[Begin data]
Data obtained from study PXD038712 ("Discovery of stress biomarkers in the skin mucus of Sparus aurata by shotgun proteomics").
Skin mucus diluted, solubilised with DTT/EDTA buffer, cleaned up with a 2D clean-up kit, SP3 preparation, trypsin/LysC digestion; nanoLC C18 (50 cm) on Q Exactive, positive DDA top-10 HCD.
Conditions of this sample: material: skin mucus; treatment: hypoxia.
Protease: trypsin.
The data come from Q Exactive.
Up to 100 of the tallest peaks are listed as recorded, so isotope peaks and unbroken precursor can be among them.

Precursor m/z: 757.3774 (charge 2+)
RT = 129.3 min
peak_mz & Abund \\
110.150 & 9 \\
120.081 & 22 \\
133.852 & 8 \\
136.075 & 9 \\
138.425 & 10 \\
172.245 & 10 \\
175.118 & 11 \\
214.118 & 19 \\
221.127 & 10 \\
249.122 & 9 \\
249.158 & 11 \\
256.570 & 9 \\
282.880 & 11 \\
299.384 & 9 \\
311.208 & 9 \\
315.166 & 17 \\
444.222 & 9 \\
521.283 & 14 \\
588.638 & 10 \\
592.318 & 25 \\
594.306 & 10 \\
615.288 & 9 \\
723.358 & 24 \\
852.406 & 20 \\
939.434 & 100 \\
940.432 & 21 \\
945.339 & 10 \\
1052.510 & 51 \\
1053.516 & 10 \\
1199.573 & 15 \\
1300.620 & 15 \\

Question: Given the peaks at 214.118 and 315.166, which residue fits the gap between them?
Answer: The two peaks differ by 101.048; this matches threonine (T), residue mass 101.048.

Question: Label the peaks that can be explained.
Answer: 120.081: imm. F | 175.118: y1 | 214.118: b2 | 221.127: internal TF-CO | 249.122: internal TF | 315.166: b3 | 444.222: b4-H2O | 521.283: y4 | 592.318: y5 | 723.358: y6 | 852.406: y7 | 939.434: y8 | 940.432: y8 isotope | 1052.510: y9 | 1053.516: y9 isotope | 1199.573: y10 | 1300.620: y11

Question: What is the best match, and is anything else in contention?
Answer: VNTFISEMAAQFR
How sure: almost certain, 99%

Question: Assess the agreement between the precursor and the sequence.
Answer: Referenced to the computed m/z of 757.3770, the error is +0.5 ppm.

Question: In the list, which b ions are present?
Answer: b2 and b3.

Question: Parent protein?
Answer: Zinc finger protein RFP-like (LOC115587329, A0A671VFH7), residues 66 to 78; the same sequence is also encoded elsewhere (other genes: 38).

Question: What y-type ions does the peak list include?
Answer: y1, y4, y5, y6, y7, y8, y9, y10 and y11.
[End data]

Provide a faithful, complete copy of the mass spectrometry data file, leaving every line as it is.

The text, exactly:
Data obtained from study PXD038712 ("Discovery of stress biomarkers in the skin mucus of Sparus aurata by shotgun proteomics").
Skin mucus diluted, solubilised with DTT/EDTA buffer, cleaned up with a 2D clean-up kit, SP3 preparation, trypsin/LysC digestion; nanoLC C18 (50 cm) on Q Exactive, positive DDA top-10 HCD.
Conditions of this sample: material: skin mucus; treatment: hypoxia.
Protease: trypsin.
The data come from Q Exactive.
Up to 100 of the tallest peaks are listed as recorded, so isotope peaks and unbroken precursor can be among them.

Precursor m/z: 757.3774 (charge 2+)
RT = 129.3 min
peak_mz & Abund \\
110.150 & 9 \\
120.081 & 22 \\
133.852 & 8 \\
136.075 & 9 \\
138.425 & 10 \\
172.245 & 10 \\
175.118 & 11 \\
214.118 & 19 \\
221.127 & 10 \\
249.122 & 9 \\
249.158 & 11 \\
256.570 & 9 \\
282.880 & 11 \\
299.384 & 9 \\
311.208 & 9 \\
315.166 & 17 \\
444.222 & 9 \\
521.283 & 14 \\
588.638 & 10 \\
592.318 & 25 \\
594.306 & 10 \\
615.288 & 9 \\
723.358 & 24 \\
852.406 & 20 \\
939.434 & 100 \\
940.432 & 21 \\
945.339 & 10 \\
1052.510 & 51 \\
1053.516 & 10 \\
1199.573 & 15 \\
1300.620 & 15 \\

Question: Given the peaks at 214.118 and 315.166, which residue fits the gap between them?
Answer: The two peaks differ by 101.048; this matches threonine (T), residue mass 101.048.

Question: Label the peaks that can be explained.
Answer: 120.081: imm. F | 175.118: y1 | 214.118: b2 | 221.127: internal TF-CO | 249.122: internal TF | 315.166: b3 | 444.222: b4-H2O | 521.283: y4 | 592.318: y5 | 723.358: y6 | 852.406: y7 | 939.434: y8 | 940.432: y8 isotope | 1052.510: y9 | 1053.516: y9 isotope | 1199.573: y10 | 1300.620: y11

Question: What is the best match, and is anything else in contention?
Answer: VNTFISEMAAQFR
How sure: almost certain, 99%

Question: Assess the agreement between the precursor and the sequence.
Answer: Referenced to the computed m/z of 757.3770, the error is +0.5 ppm.

Question: In the list, which b ions are present?
Answer: b2 and b3.

Question: Parent protein?
Answer: Zinc finger protein RFP-like (LOC115587329, A0A671VFH7), residues 66 to 78; the same sequence is also encoded elsewhere (other genes: 38).

Question: What y-type ions does the peak list include?
Answer: y1, y4, y5, y6, y7, y8, y9, y10 and y11.